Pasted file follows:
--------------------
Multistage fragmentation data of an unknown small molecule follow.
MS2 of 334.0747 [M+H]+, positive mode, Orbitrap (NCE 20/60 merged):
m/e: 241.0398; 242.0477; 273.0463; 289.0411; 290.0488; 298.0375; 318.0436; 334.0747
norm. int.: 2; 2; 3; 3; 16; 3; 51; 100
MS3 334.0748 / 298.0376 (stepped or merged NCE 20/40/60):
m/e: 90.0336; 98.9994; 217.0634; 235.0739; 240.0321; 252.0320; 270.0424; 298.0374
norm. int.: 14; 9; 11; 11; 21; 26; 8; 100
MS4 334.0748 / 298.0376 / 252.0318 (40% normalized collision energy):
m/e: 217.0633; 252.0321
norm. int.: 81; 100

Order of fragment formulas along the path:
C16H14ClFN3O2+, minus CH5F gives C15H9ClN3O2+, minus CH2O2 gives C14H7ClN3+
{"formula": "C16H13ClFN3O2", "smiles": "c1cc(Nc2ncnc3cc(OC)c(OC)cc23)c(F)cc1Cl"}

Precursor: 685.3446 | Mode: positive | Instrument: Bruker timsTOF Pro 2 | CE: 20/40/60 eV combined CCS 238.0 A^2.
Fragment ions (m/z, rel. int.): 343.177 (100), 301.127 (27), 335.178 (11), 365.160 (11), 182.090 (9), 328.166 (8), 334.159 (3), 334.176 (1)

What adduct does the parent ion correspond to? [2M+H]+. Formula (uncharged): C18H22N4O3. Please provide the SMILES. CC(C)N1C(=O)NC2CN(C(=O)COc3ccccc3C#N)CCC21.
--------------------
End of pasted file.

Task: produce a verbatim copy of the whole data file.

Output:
Multistage fragmentation data of an unknown small molecule follow.
MS2 of 334.0747 [M+H]+, positive mode, Orbitrap (NCE 20/60 merged):
m/e: 241.0398; 242.0477; 273.0463; 289.0411; 290.0488; 298.0375; 318.0436; 334.0747
norm. int.: 2; 2; 3; 3; 16; 3; 51; 100
MS3 334.0748 / 298.0376 (stepped or merged NCE 20/40/60):
m/e: 90.0336; 98.9994; 217.0634; 235.0739; 240.0321; 252.0320; 270.0424; 298.0374
norm. int.: 14; 9; 11; 11; 21; 26; 8; 100
MS4 334.0748 / 298.0376 / 252.0318 (40% normalized collision energy):
m/e: 217.0633; 252.0321
norm. int.: 81; 100

Order of fragment formulas along the path:
C16H14ClFN3O2+, minus CH5F gives C15H9ClN3O2+, minus CH2O2 gives C14H7ClN3+
{"formula": "C16H13ClFN3O2", "smiles": "c1cc(Nc2ncnc3cc(OC)c(OC)cc23)c(F)cc1Cl"}

Precursor: 685.3446 | Mode: positive | Instrument: Bruker timsTOF Pro 2 | CE: 20/40/60 eV combined CCS 238.0 A^2.
Fragment ions (m/z, rel. int.): 343.177 (100), 301.127 (27), 335.178 (11), 365.160 (11), 182.090 (9), 328.166 (8), 334.159 (3), 334.176 (1)

What adduct does the parent ion correspond to? [2M+H]+. Formula (uncharged): C18H22N4O3. Please provide the SMILES. CC(C)N1C(=O)NC2CN(C(=O)COc3ccccc3C#N)CCC21.